Kurt Gödel's achievement in modern logic is singular and monumental--indeed it is more than a monument, it is a landmark which will remain visible far in space and time. ... The subject of logic has certainly completely changed its nature and possibilities with Gödel's achievement.
In 1930 Gödel attended the Second Conference on the Epistemology of the Exact Sciences, held in Königsberg, 5-7 September. Here he delivered his incompleteness theorems.
Gödel published his incompleteness theorems in Über formal unentscheidbare Sätze der Principia Mathematica und verwandter Systeme (called in English "On Formally Undecidable Propositions of Principia Mathematica and Related Systems"). In that article, he proved for any computable axiomatic system that is powerful enough to describe the arithmetic of the natural numbers (e.g., the Peano axioms or Zermelo-Fraenkel set theory with the axiom of choice), that:
These theorems ended a half-century of attempts, beginning with the work of Gottlob Frege and culminating in Principia Mathematica and Hilbert's formalism, to find a set of axioms sufficient for all mathematics.
In hindsight, the basic idea at the heart of the incompleteness theorem is rather simple. Gödel essentially constructed a formula that claims that it is unprovable in a given formal system. If it were provable, it would be false. Thus there will always be at least one true but unprovable statement. That is, for any computably enumerable set of axioms for arithmetic (that is, a set that can in principle be printed out by an idealized computer with unlimited resources), there is a formula that is true of arithmetic, but which is not provable in that system. To make this precise, however, Gödel needed to produce a method to encode (as natural numbers) statements, proofs, and the concept of provability; he did this using a process known as Gödel numbering.
In his two-page paper Zum intuitionistischen Aussagenkalkül (1932) Gödel refuted the finite-valuedness of intuitionistic logic. In the proof, he implicitly used what has later become known as Gödel-Dummett intermediate logic (or Gödel fuzzy logic).
Gödel earned his habilitation at Vienna in 1932, and in 1933 he became a Privatdozent (unpaid lecturer) there. In 1933 Adolf Hitler came to power in Germany, and over the following years the Nazis rose in influence in Austria, and among Vienna's mathematicians. In June 1936, Moritz Schlick, whose seminar had aroused Gödel's interest in logic, was assassinated by one of his former students, Johann Nelböck. This triggered "a severe nervous crisis" in Gödel. He developed paranoid symptoms, including a fear of being poisoned, and spent several months in a sanitarium for nervous diseases.
In 1933, Gödel first traveled to the U.S., where he met Albert Einstein, who became a good friend. He delivered an address to the annual meeting of the American Mathematical Society. During this year, Gödel also developed the ideas of computability and recursive functions to the point where he was able to present a lecture on general recursive functions and the concept of truth. This work was developed in number theory, using Gödel numbering.
In 1934, Gödel gave a series of lectures at the Institute for Advanced Study (IAS) in Princeton, New Jersey, entitled On undecidable propositions of formal mathematical systems. Stephen Kleene, who had just completed his PhD at Princeton, took notes of these lectures that have been subsequently published.
Gödel visited the IAS again in the autumn of 1935. The travelling and the hard work had exhausted him and the next year he took a break to recover from a depressive episode. He returned to teaching in 1937. During this time, he worked on the proof of consistency of the axiom of choice and of the continuum hypothesis; he went on to show that these hypotheses cannot be disproved from the common system of axioms of set theory.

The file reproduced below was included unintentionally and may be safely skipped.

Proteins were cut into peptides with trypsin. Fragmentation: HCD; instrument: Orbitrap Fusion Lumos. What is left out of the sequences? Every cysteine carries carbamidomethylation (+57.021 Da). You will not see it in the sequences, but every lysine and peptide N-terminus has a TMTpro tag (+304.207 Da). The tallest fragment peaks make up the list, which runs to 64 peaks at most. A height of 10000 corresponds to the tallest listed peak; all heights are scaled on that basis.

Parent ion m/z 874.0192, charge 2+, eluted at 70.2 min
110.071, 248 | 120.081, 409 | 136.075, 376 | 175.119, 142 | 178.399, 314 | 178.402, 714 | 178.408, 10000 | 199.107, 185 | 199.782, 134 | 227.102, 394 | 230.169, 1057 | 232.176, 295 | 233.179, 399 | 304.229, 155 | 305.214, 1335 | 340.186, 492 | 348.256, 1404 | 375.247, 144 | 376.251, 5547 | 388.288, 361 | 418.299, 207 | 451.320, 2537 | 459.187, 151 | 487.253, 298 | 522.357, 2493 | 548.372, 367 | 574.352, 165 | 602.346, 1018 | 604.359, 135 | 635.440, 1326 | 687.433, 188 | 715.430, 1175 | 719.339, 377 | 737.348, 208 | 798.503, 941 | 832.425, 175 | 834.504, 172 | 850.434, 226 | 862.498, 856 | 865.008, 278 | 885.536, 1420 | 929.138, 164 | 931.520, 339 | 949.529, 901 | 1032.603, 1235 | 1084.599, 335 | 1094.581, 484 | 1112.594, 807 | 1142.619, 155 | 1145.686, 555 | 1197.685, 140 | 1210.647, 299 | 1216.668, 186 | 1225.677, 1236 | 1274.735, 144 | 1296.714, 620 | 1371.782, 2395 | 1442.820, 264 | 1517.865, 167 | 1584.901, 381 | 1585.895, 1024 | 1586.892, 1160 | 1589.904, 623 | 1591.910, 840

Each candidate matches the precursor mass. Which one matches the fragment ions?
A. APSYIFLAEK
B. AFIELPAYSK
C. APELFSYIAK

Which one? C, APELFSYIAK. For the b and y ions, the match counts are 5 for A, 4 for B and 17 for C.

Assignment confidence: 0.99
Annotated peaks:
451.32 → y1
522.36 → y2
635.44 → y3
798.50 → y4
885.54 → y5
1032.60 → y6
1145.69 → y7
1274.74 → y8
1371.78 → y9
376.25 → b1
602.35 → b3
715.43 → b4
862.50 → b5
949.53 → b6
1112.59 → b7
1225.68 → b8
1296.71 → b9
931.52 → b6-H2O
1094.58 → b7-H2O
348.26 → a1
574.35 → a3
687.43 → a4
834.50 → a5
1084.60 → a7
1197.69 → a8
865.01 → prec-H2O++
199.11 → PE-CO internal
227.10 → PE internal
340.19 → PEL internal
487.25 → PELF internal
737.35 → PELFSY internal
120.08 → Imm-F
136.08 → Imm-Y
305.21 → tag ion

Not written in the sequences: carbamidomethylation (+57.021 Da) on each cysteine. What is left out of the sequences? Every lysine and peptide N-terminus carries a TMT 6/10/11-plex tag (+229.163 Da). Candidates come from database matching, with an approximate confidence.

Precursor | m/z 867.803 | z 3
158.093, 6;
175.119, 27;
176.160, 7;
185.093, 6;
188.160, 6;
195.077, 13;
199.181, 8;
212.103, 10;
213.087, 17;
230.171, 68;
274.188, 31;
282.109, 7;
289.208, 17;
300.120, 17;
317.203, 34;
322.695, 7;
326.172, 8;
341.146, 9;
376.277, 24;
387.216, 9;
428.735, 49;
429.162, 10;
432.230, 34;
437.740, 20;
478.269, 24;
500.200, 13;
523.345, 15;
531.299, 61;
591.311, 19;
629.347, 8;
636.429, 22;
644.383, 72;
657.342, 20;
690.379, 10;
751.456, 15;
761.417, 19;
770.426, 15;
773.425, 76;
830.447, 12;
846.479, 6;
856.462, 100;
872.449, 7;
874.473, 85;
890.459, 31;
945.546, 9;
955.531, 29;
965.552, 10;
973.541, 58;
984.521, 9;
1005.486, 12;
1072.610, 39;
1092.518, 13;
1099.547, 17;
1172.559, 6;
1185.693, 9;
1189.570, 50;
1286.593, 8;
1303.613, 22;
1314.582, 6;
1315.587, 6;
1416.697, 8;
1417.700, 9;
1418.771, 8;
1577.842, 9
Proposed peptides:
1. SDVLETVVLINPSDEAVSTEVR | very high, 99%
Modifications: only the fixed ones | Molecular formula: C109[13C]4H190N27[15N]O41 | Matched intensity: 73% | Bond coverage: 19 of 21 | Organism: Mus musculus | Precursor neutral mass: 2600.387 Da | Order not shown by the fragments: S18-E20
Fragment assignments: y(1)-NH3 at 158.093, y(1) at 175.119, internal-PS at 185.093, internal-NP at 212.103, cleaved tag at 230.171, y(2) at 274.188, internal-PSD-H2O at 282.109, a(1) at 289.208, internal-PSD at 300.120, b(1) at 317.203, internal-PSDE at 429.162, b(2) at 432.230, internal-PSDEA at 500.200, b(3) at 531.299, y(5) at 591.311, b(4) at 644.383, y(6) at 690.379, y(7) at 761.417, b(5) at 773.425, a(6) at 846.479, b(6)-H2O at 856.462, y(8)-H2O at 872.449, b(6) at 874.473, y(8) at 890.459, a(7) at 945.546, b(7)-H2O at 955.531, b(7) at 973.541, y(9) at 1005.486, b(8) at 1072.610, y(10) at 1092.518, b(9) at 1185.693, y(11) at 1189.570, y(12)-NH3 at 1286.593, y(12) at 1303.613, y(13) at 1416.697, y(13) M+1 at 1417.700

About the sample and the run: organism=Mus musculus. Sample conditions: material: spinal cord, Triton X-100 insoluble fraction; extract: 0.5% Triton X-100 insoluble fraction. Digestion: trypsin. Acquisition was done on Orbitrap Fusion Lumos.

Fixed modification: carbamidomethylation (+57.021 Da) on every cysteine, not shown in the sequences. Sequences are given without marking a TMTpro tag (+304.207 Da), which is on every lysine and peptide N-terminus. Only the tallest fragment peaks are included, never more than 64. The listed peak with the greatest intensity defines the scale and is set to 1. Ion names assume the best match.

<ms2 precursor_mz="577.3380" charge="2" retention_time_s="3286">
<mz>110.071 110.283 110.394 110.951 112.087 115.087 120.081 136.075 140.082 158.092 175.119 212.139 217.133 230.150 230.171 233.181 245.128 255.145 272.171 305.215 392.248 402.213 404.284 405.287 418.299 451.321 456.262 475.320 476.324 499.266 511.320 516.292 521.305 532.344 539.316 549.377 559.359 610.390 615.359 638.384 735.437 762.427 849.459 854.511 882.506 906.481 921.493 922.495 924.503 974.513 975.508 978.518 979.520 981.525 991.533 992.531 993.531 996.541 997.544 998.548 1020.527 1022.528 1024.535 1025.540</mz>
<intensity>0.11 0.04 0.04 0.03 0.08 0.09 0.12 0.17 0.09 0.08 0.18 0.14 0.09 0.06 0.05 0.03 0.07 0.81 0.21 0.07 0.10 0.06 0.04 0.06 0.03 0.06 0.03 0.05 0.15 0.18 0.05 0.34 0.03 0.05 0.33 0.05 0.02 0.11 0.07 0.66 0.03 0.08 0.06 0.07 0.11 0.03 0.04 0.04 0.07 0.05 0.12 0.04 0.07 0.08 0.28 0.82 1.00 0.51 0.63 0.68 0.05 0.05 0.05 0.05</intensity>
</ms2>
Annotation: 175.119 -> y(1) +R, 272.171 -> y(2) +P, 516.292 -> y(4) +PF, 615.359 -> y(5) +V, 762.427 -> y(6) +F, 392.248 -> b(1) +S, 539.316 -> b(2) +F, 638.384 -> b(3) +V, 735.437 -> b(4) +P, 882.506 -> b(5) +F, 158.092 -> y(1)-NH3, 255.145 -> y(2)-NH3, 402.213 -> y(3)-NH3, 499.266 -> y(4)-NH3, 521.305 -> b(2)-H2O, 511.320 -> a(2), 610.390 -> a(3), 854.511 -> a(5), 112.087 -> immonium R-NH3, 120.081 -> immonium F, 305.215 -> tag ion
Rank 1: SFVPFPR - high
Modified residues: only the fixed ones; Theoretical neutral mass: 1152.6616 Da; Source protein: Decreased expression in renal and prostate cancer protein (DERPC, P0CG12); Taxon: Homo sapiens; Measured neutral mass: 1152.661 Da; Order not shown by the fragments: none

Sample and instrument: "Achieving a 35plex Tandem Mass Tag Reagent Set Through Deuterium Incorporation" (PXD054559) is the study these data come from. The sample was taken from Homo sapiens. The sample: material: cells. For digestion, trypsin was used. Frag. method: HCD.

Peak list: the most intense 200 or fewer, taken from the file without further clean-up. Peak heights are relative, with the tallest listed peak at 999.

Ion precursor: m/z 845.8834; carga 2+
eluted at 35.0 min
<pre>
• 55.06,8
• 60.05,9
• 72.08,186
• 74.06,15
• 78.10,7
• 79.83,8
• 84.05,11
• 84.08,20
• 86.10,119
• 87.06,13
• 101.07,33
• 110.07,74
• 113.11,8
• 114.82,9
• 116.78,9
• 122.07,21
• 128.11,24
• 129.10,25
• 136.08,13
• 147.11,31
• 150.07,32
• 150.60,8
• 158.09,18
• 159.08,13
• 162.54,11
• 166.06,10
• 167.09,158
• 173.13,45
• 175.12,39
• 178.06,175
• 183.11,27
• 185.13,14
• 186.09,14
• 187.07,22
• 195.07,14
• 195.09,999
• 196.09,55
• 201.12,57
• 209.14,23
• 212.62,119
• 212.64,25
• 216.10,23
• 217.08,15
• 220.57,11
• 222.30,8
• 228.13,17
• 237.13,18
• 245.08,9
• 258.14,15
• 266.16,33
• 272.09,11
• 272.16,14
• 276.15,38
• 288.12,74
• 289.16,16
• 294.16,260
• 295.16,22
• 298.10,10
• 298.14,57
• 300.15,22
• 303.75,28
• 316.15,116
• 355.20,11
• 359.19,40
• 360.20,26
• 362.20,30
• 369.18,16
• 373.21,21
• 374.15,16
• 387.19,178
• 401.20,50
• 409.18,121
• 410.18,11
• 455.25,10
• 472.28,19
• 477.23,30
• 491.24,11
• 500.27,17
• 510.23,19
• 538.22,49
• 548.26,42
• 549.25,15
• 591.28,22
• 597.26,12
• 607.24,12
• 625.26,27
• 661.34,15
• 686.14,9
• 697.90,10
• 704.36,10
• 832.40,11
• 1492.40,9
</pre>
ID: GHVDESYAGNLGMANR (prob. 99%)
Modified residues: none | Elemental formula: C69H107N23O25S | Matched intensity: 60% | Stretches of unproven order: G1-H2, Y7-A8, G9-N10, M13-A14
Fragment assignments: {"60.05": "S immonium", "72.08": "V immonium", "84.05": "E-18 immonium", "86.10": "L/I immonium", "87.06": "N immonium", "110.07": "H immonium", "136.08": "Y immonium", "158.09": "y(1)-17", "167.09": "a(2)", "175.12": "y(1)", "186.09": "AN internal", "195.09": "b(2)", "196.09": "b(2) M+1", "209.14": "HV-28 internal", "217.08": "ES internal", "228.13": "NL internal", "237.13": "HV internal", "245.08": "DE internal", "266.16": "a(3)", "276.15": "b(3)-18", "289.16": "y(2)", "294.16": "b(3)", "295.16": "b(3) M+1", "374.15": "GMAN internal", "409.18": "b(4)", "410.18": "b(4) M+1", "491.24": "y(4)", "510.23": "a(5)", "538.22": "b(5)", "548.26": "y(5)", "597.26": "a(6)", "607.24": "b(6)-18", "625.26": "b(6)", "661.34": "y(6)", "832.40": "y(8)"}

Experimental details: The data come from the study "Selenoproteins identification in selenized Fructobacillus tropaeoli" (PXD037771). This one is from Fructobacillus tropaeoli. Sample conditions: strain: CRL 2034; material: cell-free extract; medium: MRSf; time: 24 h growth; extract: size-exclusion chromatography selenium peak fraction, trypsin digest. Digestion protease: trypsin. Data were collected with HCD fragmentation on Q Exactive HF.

He married Adele Nimbursky (née Porkert, 1899-1981), whom he had known for over 10 years, on September 20, 1938. Gödel's parents had opposed their relationship because she was a divorced dancer, six years older than he was.
Subsequently, he left for another visit to the United States, spending the autumn of 1938 at the IAS and publishing Consistency of the axiom of choice and of the generalized continuum-hypothesis with the axioms of set theory, a classic of modern mathematics. In that work he introduced the constructible universe, a model of set theory in which the only sets that exist are those that can be constructed from simpler sets. Gödel showed that both the axiom of choice (AC) and the generalized continuum hypothesis (GCH) are true in the constructible universe, and therefore must be consistent with the Zermelo-Fraenkel axioms for set theory (ZF). This result has had considerable consequences for working mathematicians, as it means they can assume the axiom of choice when proving the Hahn-Banach theorem. Paul Cohen later constructed a model of ZF in which AC and GCH are false; together these proofs mean that AC and GCH are independent of the ZF axioms for set theory.
After the Anschluss on 12 March 1938, Austria had become a part of Nazi Germany. Germany abolished the title Privatdozent, so Gödel had to apply for a different position under the new order. His former association with Jewish members of the Vienna Circle, especially with Hahn, weighed against him. The University of Vienna turned his application down.
His predicament intensified when the German army found him fit for conscription. World War II started in September 1939. Before the year was up, Gödel and his wife left Vienna for Princeton. To avoid the difficulty of an Atlantic crossing, the Gödels took the Trans-Siberian Railway to the Pacific, sailed from Japan to San Francisco (which they reached on March 4, 1940), then crossed the US by train to Princeton. There Gödel accepted a position at the Institute for Advanced Study (IAS), which he had previously visited during 1933-34.
Albert Einstein was also living at Princeton during this time. Gödel and Einstein developed a strong friendship, and were known to take long walks together to and from the Institute for Advanced Study. The nature of their conversations was a mystery to the other Institute members. Economist Oskar Morgenstern recounts that toward the end of his life Einstein confided that his "own work no longer meant much, that he came to the Institute merely ... to have the privilege of walking home with Gödel".